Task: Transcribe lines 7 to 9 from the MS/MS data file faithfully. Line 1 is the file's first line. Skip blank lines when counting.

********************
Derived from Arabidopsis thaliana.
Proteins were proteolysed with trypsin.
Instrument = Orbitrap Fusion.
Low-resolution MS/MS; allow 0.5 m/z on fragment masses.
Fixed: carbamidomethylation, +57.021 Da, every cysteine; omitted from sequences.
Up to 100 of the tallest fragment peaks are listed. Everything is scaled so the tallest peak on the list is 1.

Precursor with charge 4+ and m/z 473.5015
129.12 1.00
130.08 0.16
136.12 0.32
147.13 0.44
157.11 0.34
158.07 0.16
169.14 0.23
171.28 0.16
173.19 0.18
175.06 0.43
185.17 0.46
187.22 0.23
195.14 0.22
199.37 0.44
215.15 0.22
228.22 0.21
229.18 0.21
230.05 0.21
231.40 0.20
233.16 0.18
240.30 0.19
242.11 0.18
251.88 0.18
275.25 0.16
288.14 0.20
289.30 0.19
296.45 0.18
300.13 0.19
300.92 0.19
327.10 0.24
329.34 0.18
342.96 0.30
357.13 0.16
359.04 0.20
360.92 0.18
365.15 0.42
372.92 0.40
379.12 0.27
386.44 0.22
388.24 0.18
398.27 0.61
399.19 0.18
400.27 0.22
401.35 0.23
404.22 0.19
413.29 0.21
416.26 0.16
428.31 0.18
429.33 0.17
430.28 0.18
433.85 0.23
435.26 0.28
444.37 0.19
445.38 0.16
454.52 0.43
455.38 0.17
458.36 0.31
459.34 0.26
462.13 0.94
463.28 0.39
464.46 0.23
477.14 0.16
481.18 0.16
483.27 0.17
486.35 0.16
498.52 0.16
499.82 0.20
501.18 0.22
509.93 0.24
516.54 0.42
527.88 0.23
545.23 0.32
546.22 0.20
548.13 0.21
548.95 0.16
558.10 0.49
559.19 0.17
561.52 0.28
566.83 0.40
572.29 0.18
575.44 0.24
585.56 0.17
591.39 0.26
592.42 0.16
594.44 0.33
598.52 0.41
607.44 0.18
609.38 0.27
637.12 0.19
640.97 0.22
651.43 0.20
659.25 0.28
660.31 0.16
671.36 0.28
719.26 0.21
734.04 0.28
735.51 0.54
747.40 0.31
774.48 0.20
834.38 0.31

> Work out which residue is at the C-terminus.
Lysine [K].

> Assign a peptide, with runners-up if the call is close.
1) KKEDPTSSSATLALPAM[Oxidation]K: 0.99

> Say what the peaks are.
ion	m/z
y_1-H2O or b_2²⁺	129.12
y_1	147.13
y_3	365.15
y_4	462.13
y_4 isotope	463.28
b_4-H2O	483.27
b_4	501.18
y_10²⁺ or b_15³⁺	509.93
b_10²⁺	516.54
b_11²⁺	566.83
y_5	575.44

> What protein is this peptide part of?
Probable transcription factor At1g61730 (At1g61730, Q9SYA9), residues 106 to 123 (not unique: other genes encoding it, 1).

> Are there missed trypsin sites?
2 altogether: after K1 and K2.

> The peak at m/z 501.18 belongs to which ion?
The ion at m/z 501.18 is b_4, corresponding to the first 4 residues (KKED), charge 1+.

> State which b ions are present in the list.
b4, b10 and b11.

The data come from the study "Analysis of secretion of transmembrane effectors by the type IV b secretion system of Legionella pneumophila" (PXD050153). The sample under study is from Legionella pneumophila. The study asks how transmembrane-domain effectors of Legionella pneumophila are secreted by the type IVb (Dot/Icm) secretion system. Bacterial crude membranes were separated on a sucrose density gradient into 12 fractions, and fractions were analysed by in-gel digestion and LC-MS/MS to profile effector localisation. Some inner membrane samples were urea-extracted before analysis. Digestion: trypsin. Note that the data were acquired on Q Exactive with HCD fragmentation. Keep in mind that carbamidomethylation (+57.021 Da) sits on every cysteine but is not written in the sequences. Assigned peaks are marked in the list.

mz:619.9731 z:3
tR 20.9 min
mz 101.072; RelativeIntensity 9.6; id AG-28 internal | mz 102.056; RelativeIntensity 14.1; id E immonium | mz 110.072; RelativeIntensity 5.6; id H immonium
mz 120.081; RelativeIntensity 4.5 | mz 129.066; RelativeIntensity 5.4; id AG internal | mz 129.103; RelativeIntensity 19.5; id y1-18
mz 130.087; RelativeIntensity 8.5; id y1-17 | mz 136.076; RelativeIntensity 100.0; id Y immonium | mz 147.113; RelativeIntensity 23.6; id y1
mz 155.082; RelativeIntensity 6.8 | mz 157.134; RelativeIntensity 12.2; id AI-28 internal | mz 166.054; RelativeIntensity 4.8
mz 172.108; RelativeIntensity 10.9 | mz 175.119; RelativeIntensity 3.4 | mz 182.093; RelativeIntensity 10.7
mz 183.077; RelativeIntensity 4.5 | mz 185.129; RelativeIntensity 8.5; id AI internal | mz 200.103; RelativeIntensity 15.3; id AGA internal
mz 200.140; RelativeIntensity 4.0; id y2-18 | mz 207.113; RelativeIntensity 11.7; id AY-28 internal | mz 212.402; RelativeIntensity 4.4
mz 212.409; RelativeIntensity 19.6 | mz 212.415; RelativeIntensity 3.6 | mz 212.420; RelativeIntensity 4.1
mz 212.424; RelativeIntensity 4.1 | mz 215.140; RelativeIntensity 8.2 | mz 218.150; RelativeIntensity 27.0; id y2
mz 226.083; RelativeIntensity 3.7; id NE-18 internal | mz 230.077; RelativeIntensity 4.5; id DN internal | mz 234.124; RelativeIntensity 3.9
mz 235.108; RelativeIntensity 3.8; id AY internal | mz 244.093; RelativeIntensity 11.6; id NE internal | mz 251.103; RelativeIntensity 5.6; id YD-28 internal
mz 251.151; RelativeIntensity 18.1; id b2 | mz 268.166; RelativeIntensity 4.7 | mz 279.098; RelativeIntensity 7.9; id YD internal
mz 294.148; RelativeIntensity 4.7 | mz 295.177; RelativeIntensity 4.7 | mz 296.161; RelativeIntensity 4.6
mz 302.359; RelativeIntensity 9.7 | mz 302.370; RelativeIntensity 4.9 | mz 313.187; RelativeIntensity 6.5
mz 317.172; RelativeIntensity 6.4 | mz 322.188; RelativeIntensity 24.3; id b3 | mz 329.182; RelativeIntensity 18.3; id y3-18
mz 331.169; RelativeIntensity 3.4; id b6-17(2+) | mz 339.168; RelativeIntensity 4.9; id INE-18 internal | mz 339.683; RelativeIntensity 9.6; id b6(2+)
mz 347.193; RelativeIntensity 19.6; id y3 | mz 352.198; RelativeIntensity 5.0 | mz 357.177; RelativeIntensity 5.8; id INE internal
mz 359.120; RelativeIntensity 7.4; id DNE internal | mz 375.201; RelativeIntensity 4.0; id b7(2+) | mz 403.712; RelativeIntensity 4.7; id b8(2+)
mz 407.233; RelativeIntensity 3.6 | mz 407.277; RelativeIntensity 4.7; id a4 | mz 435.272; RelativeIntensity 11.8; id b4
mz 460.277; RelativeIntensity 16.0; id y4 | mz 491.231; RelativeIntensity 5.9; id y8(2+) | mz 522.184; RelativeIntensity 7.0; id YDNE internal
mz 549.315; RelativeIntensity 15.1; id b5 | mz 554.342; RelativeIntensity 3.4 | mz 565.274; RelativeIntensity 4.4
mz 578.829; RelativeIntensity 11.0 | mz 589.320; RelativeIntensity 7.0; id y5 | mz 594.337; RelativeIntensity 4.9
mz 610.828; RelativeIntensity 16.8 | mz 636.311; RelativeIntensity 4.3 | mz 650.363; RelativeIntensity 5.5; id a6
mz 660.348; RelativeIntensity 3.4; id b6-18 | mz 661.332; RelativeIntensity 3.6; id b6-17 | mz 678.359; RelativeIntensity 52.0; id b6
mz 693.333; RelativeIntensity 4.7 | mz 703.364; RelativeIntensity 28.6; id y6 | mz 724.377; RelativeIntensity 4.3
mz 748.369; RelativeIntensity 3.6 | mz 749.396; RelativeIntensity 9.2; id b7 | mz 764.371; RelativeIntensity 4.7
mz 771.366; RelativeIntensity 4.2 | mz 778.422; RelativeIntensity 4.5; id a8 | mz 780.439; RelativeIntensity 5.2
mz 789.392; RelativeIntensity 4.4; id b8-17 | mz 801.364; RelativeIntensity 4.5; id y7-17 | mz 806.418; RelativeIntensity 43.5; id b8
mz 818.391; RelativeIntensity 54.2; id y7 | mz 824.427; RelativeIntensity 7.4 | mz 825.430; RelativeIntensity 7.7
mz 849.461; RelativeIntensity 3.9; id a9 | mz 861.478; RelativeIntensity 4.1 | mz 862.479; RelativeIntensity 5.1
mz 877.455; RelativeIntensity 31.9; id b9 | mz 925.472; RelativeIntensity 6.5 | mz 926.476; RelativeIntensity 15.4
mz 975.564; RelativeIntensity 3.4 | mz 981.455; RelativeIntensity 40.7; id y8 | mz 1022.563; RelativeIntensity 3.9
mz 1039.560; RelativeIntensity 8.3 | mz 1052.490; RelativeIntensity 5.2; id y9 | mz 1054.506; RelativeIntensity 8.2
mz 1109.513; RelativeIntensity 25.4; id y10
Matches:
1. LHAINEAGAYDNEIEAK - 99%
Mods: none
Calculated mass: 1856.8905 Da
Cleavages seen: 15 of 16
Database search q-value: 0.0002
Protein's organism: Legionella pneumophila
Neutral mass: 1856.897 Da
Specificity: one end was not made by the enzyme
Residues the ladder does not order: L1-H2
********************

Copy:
Precursor with charge 4+ and m/z 473.5015
129.12 1.00
130.08 0.16